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 The 1961 Belgian Grand Prix was staged at the Spa-Francorchamps circuit in Belgium as the third round of the 1961 FIA Formula One World Championship.[1] It was the first visit to the circuit since the 1960 Belgian Grand Prix, which went down as one of the darkest days in F1 history after two fatal accidents.[1]

Fortunately, the XXI Grand Prix de Belgique would not see a repeat of the previous year's events as Phil Hill led home a Ferrari one-two-three-four as he claimed his second career win.[1] The American had initially lost the lead to Olivier Gendebien early on, with Richie Ginther and Wolfgang von Trips making it an exciting four way scrap for the lead, until Hill hit the front again to take victory.[1] German von Trips and American Ginther completed the podium ahead of Gendebien, with John Surtees and Dan Gurney completing the scorers.[1] 

BackgroundEdit

Three weeks had passed since the Dutch Grand Prix, enough time for Innes Ireland to recover from his fractured leg sustained in the season opener in Monaco.[1] He was therefore able to take the wheel of a brand new Lotus 21 to battle alongside Jim Clark for Team Lotus, with Trevor Taylor returning to their sportscar programme.[1] Elsewhere, a freshly built Ferrari 156 would arrive to support the Italian manufacturer, handed to Olivier Gendebien for his home race, while his seat at Equipe Nationale Belge was taken over by fellow countryman Willy Mairesse.[1]

An initial entry list of 25 cars was submitted to the race organisers ahead of the weekend, presenting a problem for the awarding of starting money.[1] They only had the budget to support 19 start prizes, 16 of which were guaranteed to the manufacturer backed entries or former winners, meaning only 3 of the remaining 9 drivers would be awarded start money, a vital lifeline for the numerous privateers that made up the field.[1] Many would take part in practice, but would decide whether to race or not only after the qualifying results had been announced.[1]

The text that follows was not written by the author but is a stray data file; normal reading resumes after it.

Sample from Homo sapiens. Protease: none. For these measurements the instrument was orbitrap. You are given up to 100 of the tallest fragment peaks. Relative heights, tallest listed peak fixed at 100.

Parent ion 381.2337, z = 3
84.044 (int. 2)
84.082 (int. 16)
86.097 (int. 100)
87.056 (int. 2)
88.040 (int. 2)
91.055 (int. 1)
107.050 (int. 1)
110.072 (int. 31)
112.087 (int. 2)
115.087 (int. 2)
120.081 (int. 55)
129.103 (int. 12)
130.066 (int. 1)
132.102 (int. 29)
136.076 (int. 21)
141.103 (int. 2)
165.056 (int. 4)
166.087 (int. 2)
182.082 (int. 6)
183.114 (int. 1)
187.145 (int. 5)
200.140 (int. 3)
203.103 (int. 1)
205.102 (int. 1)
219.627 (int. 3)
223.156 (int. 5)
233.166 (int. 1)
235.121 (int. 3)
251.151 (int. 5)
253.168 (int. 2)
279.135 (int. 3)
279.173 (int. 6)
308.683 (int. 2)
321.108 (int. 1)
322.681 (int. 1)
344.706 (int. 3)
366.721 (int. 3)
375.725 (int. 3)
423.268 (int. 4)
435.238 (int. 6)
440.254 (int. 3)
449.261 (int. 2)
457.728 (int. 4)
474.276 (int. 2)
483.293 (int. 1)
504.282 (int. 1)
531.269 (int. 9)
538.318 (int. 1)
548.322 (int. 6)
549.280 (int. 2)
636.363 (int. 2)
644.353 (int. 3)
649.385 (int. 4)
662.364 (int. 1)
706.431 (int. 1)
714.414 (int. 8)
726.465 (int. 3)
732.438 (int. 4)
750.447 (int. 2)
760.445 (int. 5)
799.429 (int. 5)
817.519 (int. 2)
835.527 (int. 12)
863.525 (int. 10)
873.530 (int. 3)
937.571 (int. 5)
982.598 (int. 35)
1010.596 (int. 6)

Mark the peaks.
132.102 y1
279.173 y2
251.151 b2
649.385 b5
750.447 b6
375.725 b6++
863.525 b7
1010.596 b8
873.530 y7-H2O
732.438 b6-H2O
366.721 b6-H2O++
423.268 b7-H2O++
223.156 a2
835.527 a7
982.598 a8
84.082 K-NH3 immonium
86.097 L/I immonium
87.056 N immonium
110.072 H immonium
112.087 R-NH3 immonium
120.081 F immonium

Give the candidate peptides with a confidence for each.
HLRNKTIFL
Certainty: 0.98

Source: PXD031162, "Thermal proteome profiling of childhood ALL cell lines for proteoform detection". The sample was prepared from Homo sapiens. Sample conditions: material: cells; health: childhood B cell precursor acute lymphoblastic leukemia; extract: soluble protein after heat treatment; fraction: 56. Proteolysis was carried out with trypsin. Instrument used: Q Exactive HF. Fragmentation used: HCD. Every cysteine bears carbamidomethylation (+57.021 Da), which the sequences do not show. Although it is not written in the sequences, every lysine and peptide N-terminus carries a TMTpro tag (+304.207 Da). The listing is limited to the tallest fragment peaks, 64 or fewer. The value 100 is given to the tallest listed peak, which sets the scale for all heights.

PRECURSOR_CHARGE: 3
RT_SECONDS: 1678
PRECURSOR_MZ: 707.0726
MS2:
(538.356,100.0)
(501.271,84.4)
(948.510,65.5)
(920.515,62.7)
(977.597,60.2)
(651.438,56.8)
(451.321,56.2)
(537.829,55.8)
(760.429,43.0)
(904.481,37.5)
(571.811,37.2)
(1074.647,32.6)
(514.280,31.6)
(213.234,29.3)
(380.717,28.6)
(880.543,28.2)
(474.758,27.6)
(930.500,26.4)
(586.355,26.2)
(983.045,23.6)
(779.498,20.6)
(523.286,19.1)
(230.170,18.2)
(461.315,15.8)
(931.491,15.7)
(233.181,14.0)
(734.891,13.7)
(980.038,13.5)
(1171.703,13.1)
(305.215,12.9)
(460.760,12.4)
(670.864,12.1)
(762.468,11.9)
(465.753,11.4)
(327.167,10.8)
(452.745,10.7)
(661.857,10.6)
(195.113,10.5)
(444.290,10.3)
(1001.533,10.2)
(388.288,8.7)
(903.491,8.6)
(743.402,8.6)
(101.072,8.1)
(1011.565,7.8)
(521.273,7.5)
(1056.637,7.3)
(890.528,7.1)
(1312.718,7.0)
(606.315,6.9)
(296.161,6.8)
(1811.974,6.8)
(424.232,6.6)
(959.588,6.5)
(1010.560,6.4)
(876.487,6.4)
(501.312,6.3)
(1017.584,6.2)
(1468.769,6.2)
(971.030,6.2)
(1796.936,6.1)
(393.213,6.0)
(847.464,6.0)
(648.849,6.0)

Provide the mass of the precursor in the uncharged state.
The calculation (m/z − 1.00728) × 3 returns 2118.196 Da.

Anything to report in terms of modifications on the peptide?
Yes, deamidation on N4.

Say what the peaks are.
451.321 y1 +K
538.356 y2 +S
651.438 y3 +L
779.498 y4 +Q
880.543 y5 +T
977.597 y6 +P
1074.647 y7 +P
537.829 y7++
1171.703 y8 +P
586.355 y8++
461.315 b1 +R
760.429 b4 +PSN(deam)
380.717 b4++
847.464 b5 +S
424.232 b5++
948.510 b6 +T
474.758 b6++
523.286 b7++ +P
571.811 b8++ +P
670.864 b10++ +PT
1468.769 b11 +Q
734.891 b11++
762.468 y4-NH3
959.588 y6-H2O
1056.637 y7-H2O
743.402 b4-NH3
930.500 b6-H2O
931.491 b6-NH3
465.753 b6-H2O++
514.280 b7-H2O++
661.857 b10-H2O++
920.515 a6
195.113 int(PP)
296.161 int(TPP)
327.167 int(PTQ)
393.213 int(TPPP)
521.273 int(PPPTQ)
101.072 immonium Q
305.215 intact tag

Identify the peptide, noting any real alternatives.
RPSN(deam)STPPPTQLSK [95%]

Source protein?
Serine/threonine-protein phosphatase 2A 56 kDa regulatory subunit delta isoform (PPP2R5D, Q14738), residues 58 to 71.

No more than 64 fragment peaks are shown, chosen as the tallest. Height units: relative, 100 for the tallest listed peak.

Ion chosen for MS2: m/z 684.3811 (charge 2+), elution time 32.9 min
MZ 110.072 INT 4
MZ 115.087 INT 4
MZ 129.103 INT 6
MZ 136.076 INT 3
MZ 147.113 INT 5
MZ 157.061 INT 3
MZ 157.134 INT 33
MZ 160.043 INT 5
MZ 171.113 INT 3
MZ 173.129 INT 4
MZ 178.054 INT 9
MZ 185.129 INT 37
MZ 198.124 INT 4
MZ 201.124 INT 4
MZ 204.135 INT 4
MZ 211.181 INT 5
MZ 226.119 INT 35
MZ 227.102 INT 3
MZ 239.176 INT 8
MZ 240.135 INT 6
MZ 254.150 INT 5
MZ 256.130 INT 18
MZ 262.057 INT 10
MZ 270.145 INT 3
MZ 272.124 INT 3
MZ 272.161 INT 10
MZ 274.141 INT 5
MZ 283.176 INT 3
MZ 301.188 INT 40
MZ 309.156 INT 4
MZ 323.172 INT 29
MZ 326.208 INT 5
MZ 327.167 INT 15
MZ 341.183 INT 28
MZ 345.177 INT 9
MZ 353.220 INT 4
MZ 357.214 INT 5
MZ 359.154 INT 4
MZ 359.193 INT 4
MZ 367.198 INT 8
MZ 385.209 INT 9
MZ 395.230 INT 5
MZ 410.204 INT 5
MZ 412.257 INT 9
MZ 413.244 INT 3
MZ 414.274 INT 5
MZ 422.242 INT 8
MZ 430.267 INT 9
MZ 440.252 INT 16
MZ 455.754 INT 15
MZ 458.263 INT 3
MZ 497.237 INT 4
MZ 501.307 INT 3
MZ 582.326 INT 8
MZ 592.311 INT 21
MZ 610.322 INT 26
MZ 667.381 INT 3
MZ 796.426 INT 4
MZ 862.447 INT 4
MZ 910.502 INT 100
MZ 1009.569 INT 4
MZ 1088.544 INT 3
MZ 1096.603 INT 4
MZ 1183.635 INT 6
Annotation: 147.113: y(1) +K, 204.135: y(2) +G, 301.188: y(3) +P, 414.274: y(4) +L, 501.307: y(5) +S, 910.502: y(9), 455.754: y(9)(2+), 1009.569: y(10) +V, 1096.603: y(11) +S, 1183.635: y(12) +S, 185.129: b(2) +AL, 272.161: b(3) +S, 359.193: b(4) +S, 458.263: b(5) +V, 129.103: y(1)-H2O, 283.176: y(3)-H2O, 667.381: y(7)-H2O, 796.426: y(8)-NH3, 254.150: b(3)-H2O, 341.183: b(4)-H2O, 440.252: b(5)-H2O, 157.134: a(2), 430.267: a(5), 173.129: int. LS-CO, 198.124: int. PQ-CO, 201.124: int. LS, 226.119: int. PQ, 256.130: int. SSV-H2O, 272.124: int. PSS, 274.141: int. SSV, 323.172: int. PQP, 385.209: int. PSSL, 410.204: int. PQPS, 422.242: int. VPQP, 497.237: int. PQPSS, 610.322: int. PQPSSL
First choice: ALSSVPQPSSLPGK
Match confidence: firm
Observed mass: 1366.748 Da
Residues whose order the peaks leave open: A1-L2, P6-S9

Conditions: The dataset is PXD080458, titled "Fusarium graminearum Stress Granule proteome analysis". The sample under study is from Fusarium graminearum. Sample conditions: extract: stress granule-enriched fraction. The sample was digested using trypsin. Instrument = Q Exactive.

The Championship battle saw Stirling Moss and Wolfgang von Trips arrive at the third race of the season level on 12 points each, a win and a fourth place each in the opening two rounds. Phil Hill was next, the only other man in double figures, with team mate and countryman Richie Ginther sat in fourth. Jim Clark, Dan Gurney and the two Cooper-Climax drivers Bruce McLaren and Jack Brabham were the only other scorers with a quarter of the 1961 season already completed.

Ferrari, meanwhile, were leading the charge in the Intercontinental Cup for Manufacturers, bringing a two point lead over Lotus-Climax with the to Belgium. Cooper and Porsche were the only other scorers in that Championship, the German outfit ahead courtesy of Gurney's previous fifth place finish in Monaco.

Entry listEdit

The full entry list for the 1961 Belgian Grand Prix is outlined below: